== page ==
In May 2014 heavy rain caused a water main to burst under Detroit’s IndyCar racetrack, which then buckled. I didn’t have indycar racing in mind, but even so… Okay, Philadelphia. They have a splendid Fine Arts Museum and lots of Rodin as well, and of course dear old Independence Hall.
In June 2014 a water main in North Philadelphia sent a surge of water down Master Street and created a gaping hole that closed the street to traffic. And another break in South Philadelphia flooded several streets and made residents move their parked cars to avoid damage from the rushing waters. So good-bye Philly, hello Houston. Because there must be something there I ought to see.
In August 2011 the city of Houston, in the grip of a record-breaking heat wave, experienced 700 water main breaks a day, as old pipes were pressured by increased water use. Are you kidding – 700 a day? Well then, Massachusetts, a state I’ve often vacationed in, charming, quiet, quaint, if you get away from the hurly-burly of Boston, though I love that city, too.
In Taunton, Massachusetts, in 2005 only quick action by engineers avoided a major disaster when heavy rains threatened to break the 173-year-old wooden Whittenton Pond Dam. And in the spring of 2010 a crisis likewise precipitated by heavy rains at the Forge Pond Dam in Freetown led to the evacuation of downstream residents so an emergency breaching could be performed; the dam was over 200 years old. The state, I now learn, has no less than 2900 dams, many between 100 and 200 years old. So I won't be vacationing downstream from any of them, and since they seem to be everywhere, I won’t be vacationing in Massachusetts at all. In fact, it looks like I won’t be vacationing anywhere in the U.S., at least not safely, since there’s no escaping our crumbling infrastructure.
But is it really that bad? Every four years the American Society of Civil Engineers releases a Report Card assigning letter grades to each type of infrastructure in the nation. So what does the Report Card for 2013 say? Aviation, D; bridges, C+; dams, D; drinking water, D; energy, D+; levees, D-; ports, C; rail, C+; roads, D; transit, D. The highest grade they give us is C (mediocre); no F’s (failing), but not one B (good), much less an A (excellent). So we aren’t quite flunking, but we’re close to it.
It wasn’t always this way. For perspective, allow me a brief digression. Let’s zoom back to the year 1951 when, just out of college and back home in Evanston, Illinois, I was studying classical Greek at Northwestern while hoping for a Fulbright Scholarship to France. Back then I worked afternoons in a local insurance company’s filing department, retrieving files needed by the agents upstairs: a brainless job that passed the time and brought in a little bit of money. My boss, Mr. Minick, had just retired and taken a job there while waiting for the completion of his new home in a residential community in Florida, so he, like me, was marking time. Mr. Minick was small, neat, soft-voiced, and likable, his world limited to the tranquil Midwest, with anticipation of retirement to a warm, sunny clime. A quintessential white-collar Republican, he deplored the fact of Harry Truman in the White House and thought Senator Robert Taft “a good safe man for the country” (unaware of the coming “I like Ike” groundswell that would carry Eisenhower into that same White House). The soul of order, every Friday afternoon, just before five, he would announce, “We’re in good shape,” meaning that all the requested files had been delivered, none were missing. And when the subject of my learning Greek or getting a scholarship to France came up, he would state with passionate conviction, “The best that ever was is right here!”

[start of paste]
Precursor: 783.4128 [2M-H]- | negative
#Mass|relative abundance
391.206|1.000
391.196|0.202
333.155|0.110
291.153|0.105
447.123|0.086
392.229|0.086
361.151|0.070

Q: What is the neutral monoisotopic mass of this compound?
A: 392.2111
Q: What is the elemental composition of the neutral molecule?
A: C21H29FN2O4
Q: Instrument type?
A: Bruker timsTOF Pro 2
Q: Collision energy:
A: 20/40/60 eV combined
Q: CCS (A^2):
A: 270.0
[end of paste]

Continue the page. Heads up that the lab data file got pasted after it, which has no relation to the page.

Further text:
There was smugness in that statement, but this was soon after World War II, from which we, unlike the other participants, emerged fat and prosperous and powerful, the very image of Success. Certainly we were the envy of the world, and if Republicans and Democrats squabbled over the usual differences of opinion, they agreed wholeheartedly with Mr. Minick that we were the best ever, that nothing like us ever was, an attitude that I have since labeled Minickism.
Now let’s fast-forward again to the twenty-first century. In contrast with New York’s bumpity-bump bus rides and screeching, jolting subways, certain cities of Europe, I’m told, have trains and buses that glide smoothly along without a single jolt. And for longer trips? In China glistening white bullet trains with large windows, looking like long white snakes, speed along at 200 to 300 kilometers an hour, shrinking from 15 to a mere 5 hours the 746-mile trip from Beijing to Shanghai. They are free from the hazards of weather, traffic jams, and bad roads, and have comfortable seating as well. In Japan shark-nosed bullet trains race along a network of lines, providing safe, fast, punctual service. And in France a train à grande vitesse (TGV) or high-speed train from Paris can reach Lyons in 2 hours 10 minutes, about a third of the time the old trains took years ago when I made the exact same trip.
|A bullet train in Japan.|